Most RC transmitters and receivers use 2.4 Ghz nowadays, which means 2 things: no interference from other transmitters and receivers and that each brand has proprietary 2.4 Ghz systems. This means that you MUST get a receiver that is the same brand as your transmitter.

That is the nice thing about Horizon Hobby. All of their ultra micro aircraft (except the Duet) are compatible with Spektrum radios. So, you can have one good computerized Spektrum tx with memory for lots of models, dual rates, expo, and other things and bind it with Horizon Hobby’s planes.

OK, John. I know you like Horizon Hobby now. Now tell me what dual rates, expo, and model memory all mean.

Well, expo basically means that you soften the sensitivity of your aircraft until you move the control stick more than 50% out from the center. Dual rates limit the servo travel. Both of these are deactivated and activated by switches on your tx.

Binding?

Binding is the process of linking a 2.4 Ghz receiver with a (compatible/same brand) transmitter. All manufactures do it differently; my brand of choice, Spektrum, requires you to plug a bind plug into the rx and give power to the rx. Then, after waiting about 10 seconds, you turn on the tx and put it into bind mode.

On some really small Spektrum receivers, you don’t need the bind plug: just give power to the receiver, wait until the red light on the rx starts flashing rapidly, turn the tx on, and put the tx into bind mode.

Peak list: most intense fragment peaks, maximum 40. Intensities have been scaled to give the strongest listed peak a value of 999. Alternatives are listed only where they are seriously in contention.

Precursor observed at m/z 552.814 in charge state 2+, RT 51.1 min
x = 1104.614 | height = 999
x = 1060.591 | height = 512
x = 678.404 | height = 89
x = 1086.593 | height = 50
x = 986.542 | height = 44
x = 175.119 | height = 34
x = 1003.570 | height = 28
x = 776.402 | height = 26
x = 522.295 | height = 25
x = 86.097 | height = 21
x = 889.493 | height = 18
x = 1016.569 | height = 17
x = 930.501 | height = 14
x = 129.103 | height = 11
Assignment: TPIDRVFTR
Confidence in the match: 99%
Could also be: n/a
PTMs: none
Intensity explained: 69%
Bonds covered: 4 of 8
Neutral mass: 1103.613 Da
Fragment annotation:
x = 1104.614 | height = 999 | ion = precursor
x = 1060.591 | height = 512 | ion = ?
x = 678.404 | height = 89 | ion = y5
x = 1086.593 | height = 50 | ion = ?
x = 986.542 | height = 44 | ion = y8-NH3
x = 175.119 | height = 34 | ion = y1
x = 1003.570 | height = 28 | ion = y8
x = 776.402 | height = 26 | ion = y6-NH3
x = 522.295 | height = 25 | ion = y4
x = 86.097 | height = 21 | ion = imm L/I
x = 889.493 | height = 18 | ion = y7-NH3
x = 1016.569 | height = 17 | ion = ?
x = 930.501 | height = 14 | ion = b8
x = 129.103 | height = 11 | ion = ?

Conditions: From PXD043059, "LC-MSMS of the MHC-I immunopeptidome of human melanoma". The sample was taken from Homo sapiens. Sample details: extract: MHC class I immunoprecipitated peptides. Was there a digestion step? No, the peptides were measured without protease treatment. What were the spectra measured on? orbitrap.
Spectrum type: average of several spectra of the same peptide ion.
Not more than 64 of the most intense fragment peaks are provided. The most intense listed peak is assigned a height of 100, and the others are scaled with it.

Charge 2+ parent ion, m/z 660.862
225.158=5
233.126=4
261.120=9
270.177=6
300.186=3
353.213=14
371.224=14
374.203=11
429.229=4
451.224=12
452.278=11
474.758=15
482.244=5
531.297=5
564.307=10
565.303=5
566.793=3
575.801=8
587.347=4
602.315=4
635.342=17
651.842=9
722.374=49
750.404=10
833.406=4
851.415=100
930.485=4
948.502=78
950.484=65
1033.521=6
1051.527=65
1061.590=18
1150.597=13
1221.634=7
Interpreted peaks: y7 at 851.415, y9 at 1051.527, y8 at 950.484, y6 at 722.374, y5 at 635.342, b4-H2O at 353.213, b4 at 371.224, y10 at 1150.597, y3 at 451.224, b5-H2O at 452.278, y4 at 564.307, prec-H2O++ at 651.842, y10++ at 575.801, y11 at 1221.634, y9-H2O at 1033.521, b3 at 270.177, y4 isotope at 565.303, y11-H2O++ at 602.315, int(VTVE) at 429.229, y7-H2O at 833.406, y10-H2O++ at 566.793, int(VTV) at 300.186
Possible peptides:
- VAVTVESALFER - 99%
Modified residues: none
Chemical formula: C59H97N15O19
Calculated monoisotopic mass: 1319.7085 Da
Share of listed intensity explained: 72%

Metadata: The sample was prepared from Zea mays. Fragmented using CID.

After the initial bind, to link your plane with your Spektrum transmitter you just have to turn the tx on, wait 5 seconds for the tx to start sending out a signal, and then give power to the receiver.

How you control your plane

First, your fingers move the sticks on your transmitter. The transmitter then changes these movements and converts them into radio waves, which are transmitted to the receiver, which receives these radio waves and changes them into electronic signals the servos understand.

The servos then convert these electronic signals into mechanical movement. This servo movement moves the pushrods, which are rods that then move the control horn, which is attached to the control surfaces, and makes the control surfaces move.

Thanks for reading! As always, I will have another juicy blog post on ultra micro planes posted on next Sunday morning.

Getting Started Part 1- choosing your first plane

What is a good first RC plane? I will give my opinion on this and other things in this post.

Remember, I am not an expert (yet!) at UM RC planes. I only just started flying in February, and I mastered my second trainer plane in May or June.

Terminology

The controls for RC planes are as follows:

1. Up/down elevator: makes plane go up and down
2. Right/left rudder: makes plane turn right and left
3.’Power up/ power down: motor power up and down

Each of these is called a channel. A channel is one function of an RC plane that is controlled by the transmitter. For example, motor power down and up make one channel, right and left rudder make on channel, and elevator up and down is one channel.

These are the most common controls of a 3 channel trainer. More advanced models can have more functions, like ailerons (banks plane left and right).

The best first plane in my opinion

If you know that you will like RC planes, I recommend that you get the Hobbyzone champ RTF ($89). It has everything you need to get flying.

If you don’t know if you will like RC planes, I recommend the Hobbyzone Duet RTF ($69). It also has everything you need to fly.

That’s all for now. I hope this blog post helped you! Look for another post next Sunday!